And they’ve been finding each other ever since.

Over the decades, we’ve gone past searching for the next big something under the neighbourhood streetlight — we’ve fondled other men in unused washrooms, signaled each other with colourful handkerchiefs at traffic signals, and bumped into one another at seedy, dingy bars (and then a few drinks later, in bed). Was it the whirlwind marathon that I make it sound to be?

Not really. That’s close to four decades of gay cruising, concised in four sentences.

And then everything changed. The nineties happened.

In 1990, the country saw its first LGBTQ platform in the form of Bombay Dost, also the nation’s first queer magazine. It welcomed men seeking men to write letters to each other, making personals popular much before Shaadi.com did. But that’s not all — as we excitedly filled in our classifieds and preferences, trends changed once again. Online portals like Yahoo Messenger and MSN Chat provided a substitute to the magazines in the mid-nineties, and we moved from personals to personal chat rooms. We hid behind usernames and blank silhouettes, stepping into a new sexual revolution that would slowly fashion itself into the one we know today.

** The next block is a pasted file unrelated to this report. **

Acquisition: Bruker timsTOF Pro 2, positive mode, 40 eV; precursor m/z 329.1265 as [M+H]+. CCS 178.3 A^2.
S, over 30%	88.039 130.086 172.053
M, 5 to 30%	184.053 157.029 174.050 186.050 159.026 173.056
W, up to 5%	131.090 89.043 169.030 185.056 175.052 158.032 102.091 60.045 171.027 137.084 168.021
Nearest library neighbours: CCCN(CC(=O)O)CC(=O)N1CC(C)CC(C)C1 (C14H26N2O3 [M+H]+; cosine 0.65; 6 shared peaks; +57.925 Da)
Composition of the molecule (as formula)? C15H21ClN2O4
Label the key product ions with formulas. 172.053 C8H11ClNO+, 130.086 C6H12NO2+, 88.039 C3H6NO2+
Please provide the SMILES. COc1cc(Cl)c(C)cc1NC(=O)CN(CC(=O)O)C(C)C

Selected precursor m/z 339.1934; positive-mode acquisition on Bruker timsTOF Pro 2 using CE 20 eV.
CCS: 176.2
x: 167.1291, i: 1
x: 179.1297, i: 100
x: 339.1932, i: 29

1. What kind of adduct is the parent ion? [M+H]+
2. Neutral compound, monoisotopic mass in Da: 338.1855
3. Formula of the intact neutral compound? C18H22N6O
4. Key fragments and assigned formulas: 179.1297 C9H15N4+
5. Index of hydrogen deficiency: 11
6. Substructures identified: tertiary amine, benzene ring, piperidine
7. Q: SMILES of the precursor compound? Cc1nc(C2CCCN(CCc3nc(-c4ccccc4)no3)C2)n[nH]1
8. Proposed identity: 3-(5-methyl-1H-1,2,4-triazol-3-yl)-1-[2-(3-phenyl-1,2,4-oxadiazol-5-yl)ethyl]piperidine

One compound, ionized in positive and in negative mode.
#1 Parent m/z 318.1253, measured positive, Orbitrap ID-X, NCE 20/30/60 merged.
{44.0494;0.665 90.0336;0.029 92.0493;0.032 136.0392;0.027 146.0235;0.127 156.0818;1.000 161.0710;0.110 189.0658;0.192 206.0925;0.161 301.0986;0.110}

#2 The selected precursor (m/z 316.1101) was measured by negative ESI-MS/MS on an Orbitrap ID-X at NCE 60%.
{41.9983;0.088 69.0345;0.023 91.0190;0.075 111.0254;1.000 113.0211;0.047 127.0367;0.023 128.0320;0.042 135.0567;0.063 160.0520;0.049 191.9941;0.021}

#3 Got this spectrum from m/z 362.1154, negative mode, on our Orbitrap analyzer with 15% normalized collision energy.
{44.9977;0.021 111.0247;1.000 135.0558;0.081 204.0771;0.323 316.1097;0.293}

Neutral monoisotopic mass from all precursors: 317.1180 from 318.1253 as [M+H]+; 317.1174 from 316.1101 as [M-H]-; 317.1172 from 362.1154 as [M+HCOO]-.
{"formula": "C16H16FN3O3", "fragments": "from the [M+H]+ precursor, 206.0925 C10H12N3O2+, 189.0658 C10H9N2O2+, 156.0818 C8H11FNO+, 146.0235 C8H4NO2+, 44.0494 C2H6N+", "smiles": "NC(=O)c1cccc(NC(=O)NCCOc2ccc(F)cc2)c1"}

This was the beginning of a new form of liberation. Now, we got to type out our ASLs in anonymous Yahoo chat rooms and giggle over gay personals in queer magazines. The trip from the streets to the sheets has been long and hard (no pun intended), but it’s been an interesting journey indeed. Vijay, a 40-something friend who runs an NGO, has seen both sides of the millennium, and he has a lot to say about it.

‘I’ve found myself in a public washroom more than once,’ he tells me over drinks one night. ‘And I found myself loud and clear, if you really know what I mean,’ he adds with a lecherous wink.